According to our discussion with the client, up to 50% of the website users are architects who find and select furniture pieces for their clients. The architects usually utilize email, cloud folders such as google drive to share the items they want to suggest to the clients, and this communication usually takes a long time through many and many emails. Once the decision is final, the architects will have to compose a final list of selected products to re-confirm with the clients then send to the sales department of the retailer to get the price quote and place the order. This whole project is lengthy, complicated, and error-prone. What if we can make it easier for the architects who are big influencer in the final purchase decision? While in some cases, the architects may not want to expose the source of the products they purchase the furniture pieces but in most cases we find this to be a big problem.
Using what we learned from other furniture websites and our experience with other projects, we came up with a simple rough proposal for a project management system that serves the architects.
Project Manager Dashboard - Concept Design
Project Manager Comments - Concept Design
Our idea is that the architects can easily create projects, add items to the projects, invite their clients to join and comment on each item. The project management system allows to architects and their clients to keep track of the progress and all the discussion and feedbacks at one single place without having to dig through a huge and messy list of emails. Each item can be commented on, marked as selected or not selected, and put together for easy comparison before making the final decision. At the end of the project, the final selected list could be sent to the sales department with 1 single click.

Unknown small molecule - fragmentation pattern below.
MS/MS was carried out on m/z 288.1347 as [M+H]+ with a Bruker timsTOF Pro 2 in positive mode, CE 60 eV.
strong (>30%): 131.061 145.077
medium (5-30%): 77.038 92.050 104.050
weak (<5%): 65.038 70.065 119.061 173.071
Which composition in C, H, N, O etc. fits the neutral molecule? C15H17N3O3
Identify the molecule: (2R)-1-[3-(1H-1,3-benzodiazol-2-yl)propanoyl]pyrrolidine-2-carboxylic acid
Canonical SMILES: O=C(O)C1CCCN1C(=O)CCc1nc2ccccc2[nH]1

III. Interesting ideas that we could not implement within this project
Virtual reality is a rising trend that can work wonder for home and furniture websites and apps to enhance the virtual shopping experience. Once the users can "step" into a real room, pick the products they like, and "feel" the atmosphere we believe it can become the ultimate "killer feature" that will immediately capture users attention. We could not implement this in our project for several technical reasons:
Creating a perfect VR experience is still rather complicated and lengthy project. Our client's products come and go very fast and mostly each item they have one 1 single piece so it did not make lots of sense to create VR materials for these items.
Normal users are not familiar with VR yet, and most of them do not have the equipment (VR glasses) to enjoy a full and perfect VR experience.
In a few years later, however, we imagine this technology could hugely improve the shopping experience for furniture buyers. If you operate a furniture store or chain, watch out for it.
Vu Nguyen is an entrepreneur, a developer, and a founder of nilead.com. While his love is in the backend website development work, his experience covers eCommerce (being both a real online store owner and a developer), Search Engine Optimization, UX Design and Content Strategy.
Since 2005, Vu Nguyen has led and directed UX design, full-stack development teams on projects large and small for corporations, start-ups, individuals and more. He was involved in every task of each project, from idea to concept and vision, prototype, detailed design, build and deployment.